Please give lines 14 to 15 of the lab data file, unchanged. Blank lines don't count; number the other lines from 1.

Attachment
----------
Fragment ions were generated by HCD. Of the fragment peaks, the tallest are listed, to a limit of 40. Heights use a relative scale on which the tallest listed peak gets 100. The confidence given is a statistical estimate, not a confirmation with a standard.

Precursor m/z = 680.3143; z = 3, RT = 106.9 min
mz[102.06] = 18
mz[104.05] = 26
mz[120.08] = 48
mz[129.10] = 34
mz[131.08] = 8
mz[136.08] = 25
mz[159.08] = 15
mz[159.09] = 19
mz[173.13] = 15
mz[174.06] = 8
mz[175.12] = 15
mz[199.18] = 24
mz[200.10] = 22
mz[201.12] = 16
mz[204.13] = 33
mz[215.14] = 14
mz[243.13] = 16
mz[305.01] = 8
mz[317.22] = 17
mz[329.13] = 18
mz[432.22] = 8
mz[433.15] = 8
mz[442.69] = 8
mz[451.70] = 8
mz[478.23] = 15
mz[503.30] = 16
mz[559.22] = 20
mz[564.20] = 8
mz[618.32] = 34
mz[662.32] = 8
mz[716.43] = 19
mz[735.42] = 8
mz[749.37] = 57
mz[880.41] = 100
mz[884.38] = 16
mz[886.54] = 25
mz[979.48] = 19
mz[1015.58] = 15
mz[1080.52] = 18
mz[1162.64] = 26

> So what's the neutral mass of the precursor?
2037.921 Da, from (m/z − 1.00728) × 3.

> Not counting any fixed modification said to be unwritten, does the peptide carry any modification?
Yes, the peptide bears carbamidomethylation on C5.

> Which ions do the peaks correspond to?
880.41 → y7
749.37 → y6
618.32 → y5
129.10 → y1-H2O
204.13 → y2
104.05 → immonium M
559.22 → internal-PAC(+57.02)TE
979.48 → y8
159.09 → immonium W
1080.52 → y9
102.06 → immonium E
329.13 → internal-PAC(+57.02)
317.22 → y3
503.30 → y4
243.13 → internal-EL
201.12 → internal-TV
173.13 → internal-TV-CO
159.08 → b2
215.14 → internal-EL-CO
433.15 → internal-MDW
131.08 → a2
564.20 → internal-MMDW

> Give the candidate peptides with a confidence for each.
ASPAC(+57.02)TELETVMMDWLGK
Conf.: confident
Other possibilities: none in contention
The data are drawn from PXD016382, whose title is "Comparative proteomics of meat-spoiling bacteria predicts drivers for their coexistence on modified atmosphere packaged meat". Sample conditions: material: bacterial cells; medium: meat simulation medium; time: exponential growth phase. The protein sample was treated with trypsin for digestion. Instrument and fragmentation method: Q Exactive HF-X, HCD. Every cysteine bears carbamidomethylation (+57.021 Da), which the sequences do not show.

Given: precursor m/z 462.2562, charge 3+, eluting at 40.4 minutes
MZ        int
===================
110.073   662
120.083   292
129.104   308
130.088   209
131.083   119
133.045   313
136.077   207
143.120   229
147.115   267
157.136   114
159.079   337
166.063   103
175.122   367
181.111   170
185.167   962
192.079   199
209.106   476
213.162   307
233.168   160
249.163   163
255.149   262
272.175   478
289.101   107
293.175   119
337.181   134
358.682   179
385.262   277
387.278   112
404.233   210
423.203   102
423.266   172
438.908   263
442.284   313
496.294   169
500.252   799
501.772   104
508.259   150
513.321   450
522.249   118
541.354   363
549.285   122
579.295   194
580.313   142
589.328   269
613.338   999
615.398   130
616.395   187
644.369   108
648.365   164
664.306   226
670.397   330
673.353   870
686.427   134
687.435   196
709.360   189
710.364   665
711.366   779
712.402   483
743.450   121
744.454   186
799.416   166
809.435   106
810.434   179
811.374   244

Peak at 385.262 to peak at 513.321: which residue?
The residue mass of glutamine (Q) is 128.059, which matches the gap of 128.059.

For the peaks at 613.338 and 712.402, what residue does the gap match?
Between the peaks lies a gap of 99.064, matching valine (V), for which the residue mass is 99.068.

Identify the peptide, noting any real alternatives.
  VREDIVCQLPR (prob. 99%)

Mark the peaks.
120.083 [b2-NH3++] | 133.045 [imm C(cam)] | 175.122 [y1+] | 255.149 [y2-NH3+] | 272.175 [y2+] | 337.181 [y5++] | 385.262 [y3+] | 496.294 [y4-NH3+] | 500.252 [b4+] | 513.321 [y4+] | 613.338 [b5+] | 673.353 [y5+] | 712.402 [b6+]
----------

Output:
mz[199.18] = 24
mz[200.10] = 22